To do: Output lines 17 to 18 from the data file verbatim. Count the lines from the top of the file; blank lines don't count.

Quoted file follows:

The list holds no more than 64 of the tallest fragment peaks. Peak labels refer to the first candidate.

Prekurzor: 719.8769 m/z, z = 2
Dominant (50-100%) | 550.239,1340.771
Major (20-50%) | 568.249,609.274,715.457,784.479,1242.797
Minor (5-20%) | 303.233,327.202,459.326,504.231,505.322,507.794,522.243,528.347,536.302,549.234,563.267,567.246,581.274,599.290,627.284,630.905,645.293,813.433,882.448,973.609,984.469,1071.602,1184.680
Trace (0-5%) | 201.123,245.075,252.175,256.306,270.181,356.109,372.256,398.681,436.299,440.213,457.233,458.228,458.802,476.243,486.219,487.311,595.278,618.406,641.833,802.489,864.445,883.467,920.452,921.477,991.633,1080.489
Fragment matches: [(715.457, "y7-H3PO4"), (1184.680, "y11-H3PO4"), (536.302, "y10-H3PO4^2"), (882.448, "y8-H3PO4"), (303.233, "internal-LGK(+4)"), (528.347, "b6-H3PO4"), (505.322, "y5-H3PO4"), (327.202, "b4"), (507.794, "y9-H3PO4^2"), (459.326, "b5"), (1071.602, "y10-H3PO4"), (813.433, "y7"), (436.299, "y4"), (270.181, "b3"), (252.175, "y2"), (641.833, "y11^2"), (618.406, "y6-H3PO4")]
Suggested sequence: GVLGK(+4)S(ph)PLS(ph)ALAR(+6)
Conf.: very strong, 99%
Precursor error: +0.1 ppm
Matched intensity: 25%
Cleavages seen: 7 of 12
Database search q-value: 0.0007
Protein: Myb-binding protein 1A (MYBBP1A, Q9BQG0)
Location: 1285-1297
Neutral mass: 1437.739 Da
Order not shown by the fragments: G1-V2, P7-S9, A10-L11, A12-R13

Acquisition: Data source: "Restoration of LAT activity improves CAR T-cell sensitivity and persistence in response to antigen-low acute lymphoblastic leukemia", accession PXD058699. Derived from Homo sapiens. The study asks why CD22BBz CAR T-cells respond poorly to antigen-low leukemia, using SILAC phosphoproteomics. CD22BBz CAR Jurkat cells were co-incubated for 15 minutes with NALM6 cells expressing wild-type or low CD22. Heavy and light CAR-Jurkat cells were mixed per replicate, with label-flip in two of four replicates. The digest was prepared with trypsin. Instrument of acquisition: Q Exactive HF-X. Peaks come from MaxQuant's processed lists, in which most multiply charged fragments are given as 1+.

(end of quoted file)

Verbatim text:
Order not shown by the fragments: G1-V2, P7-S9, A10-L11, A12-R13

Acquisition: Data source: "Restoration of LAT activity improves CAR T-cell sensitivity and persistence in response to antigen-low acute lymphoblastic leukemia", accession PXD058699. Derived from Homo sapiens. The study asks why CD22BBz CAR T-cells respond poorly to antigen-low leukemia, using SILAC phosphoproteomics. CD22BBz CAR Jurkat cells were co-incubated for 15 minutes with NALM6 cells expressing wild-type or low CD22. Heavy and light CAR-Jurkat cells were mixed per replicate, with label-flip in two of four replicates. The digest was prepared with trypsin. Instrument of acquisition: Q Exactive HF-X. Peaks come from MaxQuant's processed lists, in which most multiply charged fragments are given as 1+.